5. plastic zip bags.  These are extremely useful to organize the diaper bag and to contain those items that might pollute the other things if they get opened – like the Right Guard and hand sanitizer.  If you store your baby wipes in one, it can also keep them from turning to paper towels on your trip.  They are also good to keep books, snacks, well, just about everything you can think of , in.  I also like to keep them arranged by “grab a bag for all your needs” – Right Guard, small zip bag of wipes, small hand sanitizer grouped together.  That way I grab for one bag to neutralize a situation (pun fully intended!) instead of scrounging for each item and then shaking the wipes out of their original pack.
  6. Pens, styluses (styli?), small screwdrivers, nosepads for glasses, screws for glasses, a microfiber glass wipe and crayons (because you never know) all packed into their own bag.
  7. Contact lens case, glasses, sunglasses, contact solution and drops all in THEIR own bag.
  8. Sock yarn and knitting needles in a yarn bag – I love these.  They are little nylon bags you can store your little project in and even carry around your neck to knit while you walk if you are so coordinated.  I’m not but hey, I am a knitting fashionista so while I can’t do it myself…I can look like I can!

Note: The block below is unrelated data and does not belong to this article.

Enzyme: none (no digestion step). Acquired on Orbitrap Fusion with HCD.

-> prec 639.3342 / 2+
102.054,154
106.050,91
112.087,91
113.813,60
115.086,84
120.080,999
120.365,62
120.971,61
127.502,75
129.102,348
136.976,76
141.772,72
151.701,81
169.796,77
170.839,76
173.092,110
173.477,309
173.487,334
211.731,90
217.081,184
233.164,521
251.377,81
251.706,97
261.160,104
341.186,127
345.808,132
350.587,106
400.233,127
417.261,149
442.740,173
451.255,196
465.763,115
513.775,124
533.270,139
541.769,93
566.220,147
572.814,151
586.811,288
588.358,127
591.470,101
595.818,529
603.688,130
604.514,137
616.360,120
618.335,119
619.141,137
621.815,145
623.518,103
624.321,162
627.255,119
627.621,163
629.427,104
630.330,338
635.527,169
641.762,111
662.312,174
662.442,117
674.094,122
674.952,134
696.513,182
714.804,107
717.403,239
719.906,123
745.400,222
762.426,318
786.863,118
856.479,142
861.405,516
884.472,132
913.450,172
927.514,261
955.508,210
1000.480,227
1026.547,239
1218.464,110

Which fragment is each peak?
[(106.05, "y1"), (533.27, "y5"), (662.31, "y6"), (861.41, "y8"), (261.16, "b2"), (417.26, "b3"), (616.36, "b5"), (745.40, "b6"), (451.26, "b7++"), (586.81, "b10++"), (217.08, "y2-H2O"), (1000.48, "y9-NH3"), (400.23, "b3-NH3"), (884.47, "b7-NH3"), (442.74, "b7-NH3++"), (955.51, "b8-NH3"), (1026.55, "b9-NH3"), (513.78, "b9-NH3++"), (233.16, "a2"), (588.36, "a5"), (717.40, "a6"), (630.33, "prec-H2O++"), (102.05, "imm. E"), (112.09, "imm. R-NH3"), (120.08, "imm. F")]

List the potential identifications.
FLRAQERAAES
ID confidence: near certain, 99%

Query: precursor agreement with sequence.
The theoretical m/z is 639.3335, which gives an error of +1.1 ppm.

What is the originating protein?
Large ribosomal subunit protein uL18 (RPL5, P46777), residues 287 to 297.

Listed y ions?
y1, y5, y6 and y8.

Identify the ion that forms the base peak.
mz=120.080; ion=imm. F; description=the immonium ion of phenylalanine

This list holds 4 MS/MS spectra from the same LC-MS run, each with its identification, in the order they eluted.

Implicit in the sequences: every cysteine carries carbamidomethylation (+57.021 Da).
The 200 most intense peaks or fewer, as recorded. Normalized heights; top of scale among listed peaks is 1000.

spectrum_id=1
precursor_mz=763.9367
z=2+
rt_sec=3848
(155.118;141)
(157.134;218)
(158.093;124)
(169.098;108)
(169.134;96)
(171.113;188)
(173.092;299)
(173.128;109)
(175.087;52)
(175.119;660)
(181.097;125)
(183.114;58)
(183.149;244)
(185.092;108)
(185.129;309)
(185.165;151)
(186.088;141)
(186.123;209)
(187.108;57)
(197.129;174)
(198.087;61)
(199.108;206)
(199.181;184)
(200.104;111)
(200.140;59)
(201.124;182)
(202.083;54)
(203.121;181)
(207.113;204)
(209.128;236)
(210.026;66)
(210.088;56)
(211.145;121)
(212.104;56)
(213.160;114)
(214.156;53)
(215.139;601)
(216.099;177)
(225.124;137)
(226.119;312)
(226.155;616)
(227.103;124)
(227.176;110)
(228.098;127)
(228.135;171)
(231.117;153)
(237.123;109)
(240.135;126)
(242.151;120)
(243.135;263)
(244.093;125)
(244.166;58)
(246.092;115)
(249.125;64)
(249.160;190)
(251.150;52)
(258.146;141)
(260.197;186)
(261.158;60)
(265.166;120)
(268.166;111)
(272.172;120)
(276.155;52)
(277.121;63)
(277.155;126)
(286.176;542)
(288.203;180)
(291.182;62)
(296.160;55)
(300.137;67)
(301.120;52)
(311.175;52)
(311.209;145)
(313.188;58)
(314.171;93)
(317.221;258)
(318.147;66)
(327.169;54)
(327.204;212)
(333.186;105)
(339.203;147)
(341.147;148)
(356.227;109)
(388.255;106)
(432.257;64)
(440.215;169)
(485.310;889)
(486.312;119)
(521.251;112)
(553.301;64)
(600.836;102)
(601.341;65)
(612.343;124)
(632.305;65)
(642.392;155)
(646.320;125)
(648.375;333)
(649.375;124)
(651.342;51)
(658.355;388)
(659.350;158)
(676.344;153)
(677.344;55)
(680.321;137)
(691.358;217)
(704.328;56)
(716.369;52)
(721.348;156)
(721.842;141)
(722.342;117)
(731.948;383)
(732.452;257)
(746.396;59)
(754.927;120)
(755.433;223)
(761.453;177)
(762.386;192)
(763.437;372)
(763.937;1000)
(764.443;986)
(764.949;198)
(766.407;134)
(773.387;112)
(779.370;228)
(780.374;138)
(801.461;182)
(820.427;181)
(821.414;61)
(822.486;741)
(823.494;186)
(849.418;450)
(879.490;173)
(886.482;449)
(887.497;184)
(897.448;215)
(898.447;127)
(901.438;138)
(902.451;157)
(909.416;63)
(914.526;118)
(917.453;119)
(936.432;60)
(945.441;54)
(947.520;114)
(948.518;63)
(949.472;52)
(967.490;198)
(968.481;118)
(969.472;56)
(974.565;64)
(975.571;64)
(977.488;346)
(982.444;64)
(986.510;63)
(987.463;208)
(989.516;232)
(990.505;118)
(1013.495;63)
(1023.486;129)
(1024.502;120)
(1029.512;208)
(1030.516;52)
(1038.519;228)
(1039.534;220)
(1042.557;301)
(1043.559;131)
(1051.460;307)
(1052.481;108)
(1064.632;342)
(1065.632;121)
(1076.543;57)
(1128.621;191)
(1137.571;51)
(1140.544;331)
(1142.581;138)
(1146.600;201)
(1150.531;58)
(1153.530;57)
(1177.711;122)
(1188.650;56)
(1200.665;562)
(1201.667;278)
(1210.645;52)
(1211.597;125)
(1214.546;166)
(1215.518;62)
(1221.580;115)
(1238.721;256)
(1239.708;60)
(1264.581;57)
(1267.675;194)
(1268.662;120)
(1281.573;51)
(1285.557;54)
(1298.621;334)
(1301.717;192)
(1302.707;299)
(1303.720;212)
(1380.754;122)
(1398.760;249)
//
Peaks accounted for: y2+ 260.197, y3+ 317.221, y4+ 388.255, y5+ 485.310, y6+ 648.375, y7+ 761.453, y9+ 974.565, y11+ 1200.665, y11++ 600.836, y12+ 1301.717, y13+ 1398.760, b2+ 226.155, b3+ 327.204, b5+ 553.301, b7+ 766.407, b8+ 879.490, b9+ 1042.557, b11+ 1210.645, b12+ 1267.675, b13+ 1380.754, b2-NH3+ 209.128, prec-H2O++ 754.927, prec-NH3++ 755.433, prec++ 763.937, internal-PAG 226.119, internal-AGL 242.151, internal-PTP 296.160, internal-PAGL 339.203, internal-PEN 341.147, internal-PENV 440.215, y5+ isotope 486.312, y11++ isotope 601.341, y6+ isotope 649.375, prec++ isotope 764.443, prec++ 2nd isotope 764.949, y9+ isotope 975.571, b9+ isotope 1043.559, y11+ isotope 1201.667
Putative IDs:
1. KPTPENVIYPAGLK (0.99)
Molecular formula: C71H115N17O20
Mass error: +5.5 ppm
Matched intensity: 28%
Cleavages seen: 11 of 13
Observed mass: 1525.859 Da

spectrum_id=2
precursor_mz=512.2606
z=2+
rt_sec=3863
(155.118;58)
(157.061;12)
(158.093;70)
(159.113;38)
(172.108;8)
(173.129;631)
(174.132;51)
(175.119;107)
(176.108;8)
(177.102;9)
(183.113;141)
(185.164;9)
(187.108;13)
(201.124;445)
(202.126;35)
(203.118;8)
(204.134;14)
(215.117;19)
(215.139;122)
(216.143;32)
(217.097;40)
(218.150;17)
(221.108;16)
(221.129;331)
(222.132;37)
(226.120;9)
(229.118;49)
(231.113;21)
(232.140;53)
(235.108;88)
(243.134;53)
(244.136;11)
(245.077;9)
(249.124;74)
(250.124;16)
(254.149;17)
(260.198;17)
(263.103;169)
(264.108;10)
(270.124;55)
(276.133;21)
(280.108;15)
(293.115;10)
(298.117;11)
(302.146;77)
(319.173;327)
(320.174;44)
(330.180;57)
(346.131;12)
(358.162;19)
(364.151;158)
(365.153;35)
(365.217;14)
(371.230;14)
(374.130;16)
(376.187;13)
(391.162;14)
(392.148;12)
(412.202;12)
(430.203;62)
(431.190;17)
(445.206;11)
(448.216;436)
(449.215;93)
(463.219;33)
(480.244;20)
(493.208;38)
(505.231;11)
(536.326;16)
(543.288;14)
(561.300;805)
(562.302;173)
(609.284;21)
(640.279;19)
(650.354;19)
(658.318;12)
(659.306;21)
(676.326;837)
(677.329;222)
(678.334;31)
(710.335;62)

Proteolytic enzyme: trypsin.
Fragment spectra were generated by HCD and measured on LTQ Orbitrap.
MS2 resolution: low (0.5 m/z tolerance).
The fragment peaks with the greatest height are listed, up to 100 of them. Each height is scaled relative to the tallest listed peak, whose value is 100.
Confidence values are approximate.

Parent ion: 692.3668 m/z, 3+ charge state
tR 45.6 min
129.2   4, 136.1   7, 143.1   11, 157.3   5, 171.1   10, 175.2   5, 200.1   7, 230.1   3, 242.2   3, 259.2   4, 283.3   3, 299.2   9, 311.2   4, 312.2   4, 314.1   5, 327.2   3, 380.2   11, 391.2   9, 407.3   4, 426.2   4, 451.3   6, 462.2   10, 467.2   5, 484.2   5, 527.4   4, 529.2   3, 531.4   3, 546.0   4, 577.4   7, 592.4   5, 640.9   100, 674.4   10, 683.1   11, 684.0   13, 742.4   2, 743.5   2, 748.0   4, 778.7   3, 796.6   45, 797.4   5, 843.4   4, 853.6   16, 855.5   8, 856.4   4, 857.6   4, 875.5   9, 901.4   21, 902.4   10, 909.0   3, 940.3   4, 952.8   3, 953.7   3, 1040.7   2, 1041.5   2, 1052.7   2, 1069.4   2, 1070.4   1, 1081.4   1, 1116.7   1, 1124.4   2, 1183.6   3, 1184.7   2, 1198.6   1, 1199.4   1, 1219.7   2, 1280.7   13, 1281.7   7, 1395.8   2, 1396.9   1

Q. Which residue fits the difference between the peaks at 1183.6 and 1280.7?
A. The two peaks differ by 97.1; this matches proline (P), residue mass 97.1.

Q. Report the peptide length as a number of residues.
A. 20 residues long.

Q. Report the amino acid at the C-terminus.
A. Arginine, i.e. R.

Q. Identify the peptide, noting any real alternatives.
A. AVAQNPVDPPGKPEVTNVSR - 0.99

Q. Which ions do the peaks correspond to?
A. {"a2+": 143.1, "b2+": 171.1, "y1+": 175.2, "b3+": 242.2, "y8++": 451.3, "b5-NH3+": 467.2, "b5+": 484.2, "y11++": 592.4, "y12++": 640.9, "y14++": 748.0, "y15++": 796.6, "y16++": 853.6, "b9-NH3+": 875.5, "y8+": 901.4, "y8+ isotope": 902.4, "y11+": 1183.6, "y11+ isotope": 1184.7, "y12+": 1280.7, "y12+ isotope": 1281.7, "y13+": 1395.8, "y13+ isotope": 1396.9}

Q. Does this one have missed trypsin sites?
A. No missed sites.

9. For some reason I carry coins and cash from other countries.  Weird but I do.  Usually it’s because they are in my other things (like bookmarks in books or just stuck in my wristlet) and I have been too lazy to take them out.  But…as you can see from the example above…a Sackajaweewha quarter can make an old lady’s week complete!
  10. Nail polish and nail polish remover wipes.  (Boredom…take that!)
  11. Nintendo DS and games.  Yeah sure, we all have our iPhones and iPods now but occasionally while battery charging or just for a change, someone wants to go old skool and I AM READY!
  12. Snack crackers, mints and chewing gum.  While we don’t eat this stuff every day…wouldn’t you know someone in the car cannot live without it at that VERY MOMENT???
  13. Eos lip balm.  I’ve said it before…I love these.  They are cute.  That is all.
  14. Sunscreen.  Do I need to say anything else when I have a child with white skin and blond hair?  No.  But even if you don’t have a child with white skin and blond hair, take it anyway.  I get at least 60 SPF.  Your mileage may vary.
  15. Band aids, spray neosporin,  and methialate (evil, evil laugh).  I thought of all of this this past weekend at the baseball game.  The little girl in front of me in the stands fell and scraped her knee.  Had I had my SUPER MOMMY diaper bag with me, I could have flown to the rescue with soothing neosporin spray and dapper Hello Kitty bandaids.

Of course there’s a lot more in there.  My Buddhist prayer beads, extra earrings that might strike my fancy, tylenol, advil, tissues, packets of paper towels, books I am might be will never be reading, Neutrogena hand lotion and zit lotion, hair brushes, makeup bag (I mean come on…I AM a girl), maybe some essential oil that I smell to keep me from committing some kind of Mommy Homicide – you know, Life on the Streets?  But whatever, I make my diaper bag my own and have plenty in there not only to protect but to also serve.  I can handle anything from a boy in need of extreme deodorizing all the way to bird poop accidents.

Now tell me, WHAT’S IN YOUR DIAPER BAG???